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According to new earnings data, real wages "effectively declined" in 2018. When adjusted for inflation, wages grew 1.1 percent annually, but when adjusted for cost of living growth, real wages fell 1.3 percent since December 2017.

By sector, the biggest annual loss in wages was in transportation and manufacturing, down 3.9 and 2.4 percent, respectively, since the end of 2017, while the tech sector grew 2.7 percent in that time. By region, San Francisco had the greatest increase in wages, 4.9 percent, followed by San Jose, Calif. at 3.3 percent and 3.0 percent in San Diego. MarketWatch reports that while real wages for average workers are trending downward, executive pay has "surged": Pay ratios of Fortune 500 company CEOs to their employees range from 2 to 1 to nearly 5,000 to 1, according to a 2018 report, as well, the average CEO/worker ratio is 339 to 1.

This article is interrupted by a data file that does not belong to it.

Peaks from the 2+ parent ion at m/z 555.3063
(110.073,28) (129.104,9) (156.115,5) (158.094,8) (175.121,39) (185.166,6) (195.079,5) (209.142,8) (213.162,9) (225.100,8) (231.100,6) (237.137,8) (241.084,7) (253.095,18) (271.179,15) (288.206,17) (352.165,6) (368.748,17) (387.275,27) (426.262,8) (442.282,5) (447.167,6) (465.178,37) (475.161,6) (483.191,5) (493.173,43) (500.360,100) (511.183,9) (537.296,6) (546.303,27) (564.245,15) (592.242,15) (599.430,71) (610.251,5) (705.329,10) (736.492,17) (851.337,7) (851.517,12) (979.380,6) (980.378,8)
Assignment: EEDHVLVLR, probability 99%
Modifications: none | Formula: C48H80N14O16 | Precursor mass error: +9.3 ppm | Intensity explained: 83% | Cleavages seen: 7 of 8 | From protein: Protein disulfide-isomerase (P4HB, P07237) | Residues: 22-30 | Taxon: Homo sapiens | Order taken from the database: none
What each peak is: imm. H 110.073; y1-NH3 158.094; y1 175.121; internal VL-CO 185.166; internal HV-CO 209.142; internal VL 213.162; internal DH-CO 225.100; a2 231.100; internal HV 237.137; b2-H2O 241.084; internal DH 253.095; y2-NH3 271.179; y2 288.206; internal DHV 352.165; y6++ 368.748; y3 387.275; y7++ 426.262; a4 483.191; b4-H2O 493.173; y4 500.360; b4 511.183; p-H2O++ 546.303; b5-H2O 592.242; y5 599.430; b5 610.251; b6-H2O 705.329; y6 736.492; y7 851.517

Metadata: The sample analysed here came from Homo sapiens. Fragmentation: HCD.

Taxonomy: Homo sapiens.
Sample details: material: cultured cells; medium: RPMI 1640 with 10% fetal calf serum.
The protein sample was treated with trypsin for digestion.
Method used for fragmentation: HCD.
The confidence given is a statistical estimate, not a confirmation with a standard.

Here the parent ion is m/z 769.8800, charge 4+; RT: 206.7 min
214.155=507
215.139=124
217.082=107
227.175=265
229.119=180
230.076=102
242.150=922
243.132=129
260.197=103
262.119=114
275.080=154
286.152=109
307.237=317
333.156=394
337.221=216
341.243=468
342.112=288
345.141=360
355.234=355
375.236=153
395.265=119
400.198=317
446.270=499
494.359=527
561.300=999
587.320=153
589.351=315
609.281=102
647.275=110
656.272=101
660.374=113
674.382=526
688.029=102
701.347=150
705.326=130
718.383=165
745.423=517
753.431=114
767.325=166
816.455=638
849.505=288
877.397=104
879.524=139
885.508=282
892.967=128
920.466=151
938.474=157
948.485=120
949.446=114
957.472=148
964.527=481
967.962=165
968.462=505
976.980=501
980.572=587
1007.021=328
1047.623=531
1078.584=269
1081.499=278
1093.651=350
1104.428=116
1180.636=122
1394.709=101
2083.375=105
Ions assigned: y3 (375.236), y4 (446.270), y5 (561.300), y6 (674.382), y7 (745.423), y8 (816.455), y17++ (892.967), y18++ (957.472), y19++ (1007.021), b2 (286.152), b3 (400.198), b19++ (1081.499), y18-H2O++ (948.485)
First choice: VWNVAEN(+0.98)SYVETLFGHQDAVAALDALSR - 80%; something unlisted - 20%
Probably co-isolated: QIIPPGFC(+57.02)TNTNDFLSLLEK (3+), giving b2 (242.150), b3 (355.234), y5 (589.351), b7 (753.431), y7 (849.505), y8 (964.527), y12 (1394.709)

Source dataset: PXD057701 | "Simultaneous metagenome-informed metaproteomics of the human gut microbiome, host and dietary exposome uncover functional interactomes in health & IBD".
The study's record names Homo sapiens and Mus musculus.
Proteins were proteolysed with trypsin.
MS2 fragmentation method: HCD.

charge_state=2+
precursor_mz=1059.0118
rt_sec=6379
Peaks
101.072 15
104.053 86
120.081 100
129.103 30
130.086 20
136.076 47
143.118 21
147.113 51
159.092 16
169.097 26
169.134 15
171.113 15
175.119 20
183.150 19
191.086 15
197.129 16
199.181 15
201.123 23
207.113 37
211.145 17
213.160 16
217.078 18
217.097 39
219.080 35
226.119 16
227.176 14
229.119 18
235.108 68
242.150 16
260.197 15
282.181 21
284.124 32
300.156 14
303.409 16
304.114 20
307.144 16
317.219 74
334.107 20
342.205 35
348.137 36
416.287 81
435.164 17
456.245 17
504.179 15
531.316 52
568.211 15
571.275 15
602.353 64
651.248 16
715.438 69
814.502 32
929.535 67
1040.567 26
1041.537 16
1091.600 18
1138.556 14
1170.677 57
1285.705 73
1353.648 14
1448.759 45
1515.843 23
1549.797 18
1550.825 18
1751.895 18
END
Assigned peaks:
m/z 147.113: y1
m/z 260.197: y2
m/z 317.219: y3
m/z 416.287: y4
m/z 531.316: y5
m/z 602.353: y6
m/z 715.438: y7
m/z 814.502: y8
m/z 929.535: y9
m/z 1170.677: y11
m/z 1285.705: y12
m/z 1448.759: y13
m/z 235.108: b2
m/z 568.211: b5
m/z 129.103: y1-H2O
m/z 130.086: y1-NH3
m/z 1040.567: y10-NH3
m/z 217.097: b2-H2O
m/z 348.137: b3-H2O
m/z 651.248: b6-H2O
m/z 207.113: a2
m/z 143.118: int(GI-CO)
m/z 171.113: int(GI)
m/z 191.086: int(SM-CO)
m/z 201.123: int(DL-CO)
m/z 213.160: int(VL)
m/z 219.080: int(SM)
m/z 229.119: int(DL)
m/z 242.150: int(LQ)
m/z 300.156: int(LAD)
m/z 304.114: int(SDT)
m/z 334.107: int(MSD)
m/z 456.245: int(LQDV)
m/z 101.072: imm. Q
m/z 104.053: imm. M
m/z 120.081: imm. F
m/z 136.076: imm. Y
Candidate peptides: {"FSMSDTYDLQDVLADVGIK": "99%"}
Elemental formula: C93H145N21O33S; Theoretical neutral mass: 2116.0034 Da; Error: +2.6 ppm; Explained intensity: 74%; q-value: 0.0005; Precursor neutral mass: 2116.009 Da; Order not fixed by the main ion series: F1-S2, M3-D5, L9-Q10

The latest Bureau of Labor Statistics data showed an annual increase of 3.2 percent in average hourly earnings in December, but that’s before accounting for inflation. The PayScale data also stand in contrast to otherwise encouraging news about the labor market. The U.S. unemployment rate remained near a 49-year low of 3.9 percent in December ... “A decline in real wages means the average person can purchase even less today than they could last year when wages are measured against inflation,” said Katie Bardaro, chief economist at PayScale.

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